The 2022 primary season is upon us.  Texas is already voting and wow, do they have some whackadoodles running.  Trumpist are everywhere it seems at all levels.  The definition of RINO has moved far beyond any normal Overton Windown concept. Trumpist Republicans have authoritarian, theocratic, and conspiracy-ridden, anti-factual takes on US governance. Be prepared for the race to the bottom.

This report from Politico was filed by David Siders.

Republicans are embarking on a primary season that is poised to reshape the GOP for a generation, and that journey begins in Texas.

In less than two weeks, the first primary election of 2022 will take place in the nation’s second-most populous state, and it’s a blockbuster: The state’s Republican governor, attorney general and agriculture commissioner all face spirited challenges, as do several GOP House incumbents.

From there, fractious primaries will unfold across the electoral map in the coming months, cementing a more populist orientation for the GOP and Donald Trump’s status as the party’s lodestar, or setting a more traditionally conservative course.

These aren’t simple match-ups between Trump and anti-Trump forces, or isolated intraparty feuds. Safely ensconced Republican officeholders are being bombarded by challengers from coast to coast, in many cases spurred on by Trump directly. Redistricting and retirements have further scrambled the established order in many places, opening up seats and drawing fields filled with combative candidates eager to move the party in a different direction. Combine that with high levels of energy — and anger — in the party base, and it’s a recipe to remake the party from the ground up.

“Primaries are always fucked up to some degree, but it’s different now,” said John Thomas, a Republican strategist who works on House campaigns across the country. “There’s more self-hate than there was before. Ten years ago, we’d argue about who was more pro-gun, who was more pro-life. Now, my clients are going RINO hunting, which is a level of disdain that was not there before in our party.”

Much of the churn is due to forces unleashed by Trump. The defeated president’s iron grip on the party and level of involvement in midterm primaries is unprecedented in modern history, and he continues to advance his lie that the 2020 election was stolen.

The Artist’s Garden at Giverny by Claude Monet ,1900

And with that we get this AP headline to discourage Democrats at all levels “‘The brand is so toxic’: Dems fear extinction in rural US” written by Steve Peoples about Pennsylvania.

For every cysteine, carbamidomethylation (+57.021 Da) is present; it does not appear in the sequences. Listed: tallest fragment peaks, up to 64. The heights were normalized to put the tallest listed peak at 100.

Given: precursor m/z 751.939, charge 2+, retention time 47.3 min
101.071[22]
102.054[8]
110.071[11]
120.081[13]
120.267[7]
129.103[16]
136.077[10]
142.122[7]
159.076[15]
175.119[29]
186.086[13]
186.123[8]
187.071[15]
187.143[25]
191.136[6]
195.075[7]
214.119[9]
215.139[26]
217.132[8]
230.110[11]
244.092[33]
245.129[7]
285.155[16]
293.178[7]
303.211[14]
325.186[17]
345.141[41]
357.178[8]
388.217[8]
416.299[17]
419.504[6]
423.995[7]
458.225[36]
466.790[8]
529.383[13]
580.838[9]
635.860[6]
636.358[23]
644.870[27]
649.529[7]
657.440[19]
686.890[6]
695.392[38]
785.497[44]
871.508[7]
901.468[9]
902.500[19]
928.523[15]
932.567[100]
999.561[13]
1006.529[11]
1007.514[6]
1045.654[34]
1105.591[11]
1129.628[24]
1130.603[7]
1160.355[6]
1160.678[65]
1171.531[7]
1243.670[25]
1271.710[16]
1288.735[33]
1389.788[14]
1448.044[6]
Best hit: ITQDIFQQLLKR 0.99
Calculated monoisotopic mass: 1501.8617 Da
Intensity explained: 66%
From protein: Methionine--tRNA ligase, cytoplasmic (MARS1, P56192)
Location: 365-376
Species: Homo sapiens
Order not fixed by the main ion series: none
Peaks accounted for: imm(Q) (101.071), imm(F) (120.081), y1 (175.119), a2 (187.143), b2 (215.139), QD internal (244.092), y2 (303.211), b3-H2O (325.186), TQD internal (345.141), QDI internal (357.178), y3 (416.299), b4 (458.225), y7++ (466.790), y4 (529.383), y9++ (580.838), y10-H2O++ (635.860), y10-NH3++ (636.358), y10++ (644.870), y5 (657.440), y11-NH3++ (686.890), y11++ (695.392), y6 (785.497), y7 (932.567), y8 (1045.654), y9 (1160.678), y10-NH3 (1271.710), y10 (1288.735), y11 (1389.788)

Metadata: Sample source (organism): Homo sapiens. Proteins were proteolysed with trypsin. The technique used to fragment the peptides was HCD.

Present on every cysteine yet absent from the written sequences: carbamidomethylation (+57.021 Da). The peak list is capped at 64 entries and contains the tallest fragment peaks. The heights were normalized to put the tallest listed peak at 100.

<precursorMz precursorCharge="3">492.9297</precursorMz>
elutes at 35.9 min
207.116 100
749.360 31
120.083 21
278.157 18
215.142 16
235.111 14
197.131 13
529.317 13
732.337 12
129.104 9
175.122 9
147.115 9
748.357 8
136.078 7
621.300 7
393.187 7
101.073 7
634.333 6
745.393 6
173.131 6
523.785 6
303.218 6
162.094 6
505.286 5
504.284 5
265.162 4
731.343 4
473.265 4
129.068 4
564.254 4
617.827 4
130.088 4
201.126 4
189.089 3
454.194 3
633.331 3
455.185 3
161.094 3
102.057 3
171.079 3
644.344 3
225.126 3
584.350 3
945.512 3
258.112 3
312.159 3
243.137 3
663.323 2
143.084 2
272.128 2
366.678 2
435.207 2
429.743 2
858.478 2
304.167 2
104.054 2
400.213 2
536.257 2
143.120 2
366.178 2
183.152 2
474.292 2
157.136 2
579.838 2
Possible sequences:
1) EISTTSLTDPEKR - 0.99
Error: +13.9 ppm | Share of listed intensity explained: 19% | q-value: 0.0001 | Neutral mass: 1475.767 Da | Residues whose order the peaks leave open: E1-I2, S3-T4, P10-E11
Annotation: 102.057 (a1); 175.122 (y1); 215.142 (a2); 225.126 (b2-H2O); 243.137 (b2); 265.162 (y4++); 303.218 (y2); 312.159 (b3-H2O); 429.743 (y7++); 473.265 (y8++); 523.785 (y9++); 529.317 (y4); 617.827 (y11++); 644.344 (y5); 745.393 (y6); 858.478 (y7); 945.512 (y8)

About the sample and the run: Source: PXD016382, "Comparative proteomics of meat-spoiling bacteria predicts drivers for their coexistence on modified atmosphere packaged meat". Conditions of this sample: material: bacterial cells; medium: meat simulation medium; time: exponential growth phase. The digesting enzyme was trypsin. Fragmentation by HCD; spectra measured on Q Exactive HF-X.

The party’s brand is so toxic in the small towns 100 miles northeast of Pittsburgh that some liberals have removed bumper stickers and yard signs and refuse to acknowledge publicly their party affiliation. These Democrats are used to being outnumbered by the local Republican majority, but as their numbers continue to dwindle, those who remain are feeling increasingly isolated and unwelcome in their own communities.

“The hatred for Democrats is just unbelievable,” said Tim Holohan, an accountant based in rural McKean County who recently encouraged his daughter to get rid of a pro-Joe Biden bumper sticker. “I feel like we’re on the run.”

The climate across rural Pennsylvania is symptomatic of a larger political problem threatening the Democratic Party heading into the November elections. Beyond losing votes in virtually every election since 2008, Democrats have been effectively ostracized from the overwhelmingly white parts of rural America, leaving party leaders with few options to reverse a cultural trend that is redefining the political landscape.

The shifting climate helped Republicans limit Democratic inroads in 2020 — the GOP actually gained House seats despite Donald Trump’s presidential loss. A year later, surging rural support enabled Republicans to claim the Virginia governorship. A small but vocal group of Democratic officials now fears the same trends will undermine their atic candidates in Ohio, Wisconsin, Georgia, North Carolina and Pennsylvania, states that will help decide the Senate majority in November, and the White House two years after that.

Meanwhile, the Democratic Party continues to devote the vast majority of its energy, messaging and resources to voters in more populated urban and suburban areas.

In Pennsylvania, Lt. Gov. John Fetterman, a leading candidate in the Senate contest, insists his party can no longer afford to ignore rural voters. The former small-town mayor drove his black Dodge Ram pickup truck across five rural counties last weekend to face voters who almost never see statewide Democratic candidates.

Fetterman, wearing his signature hooded sweatshirt and gym shorts despite the freezing temperatures, described himself as a champion for “the forgotten, the marginalized and the left-behind places” as he addressed roughly 100 people inside a bingo hall in McKean County, a place Trump carried with 72% of the vote in 2020.

“These are the kind of places that matter just as much as any other place,” Fetterman said as the crowd cheered.

The Democratic Party’s struggle in rural America has been building for years. And it’s getting worse.

So, there are some stories from two swing states.  Here’s one of the Texas candidates vying for the Governor primary win to run against Beto O’Rourke or another Democratic Primary winner.  Try not to spit up in your mouth.

So, there are a lot of other headlines. Go find some and try not to be too depressed.

What’s on your reading and blogging list today?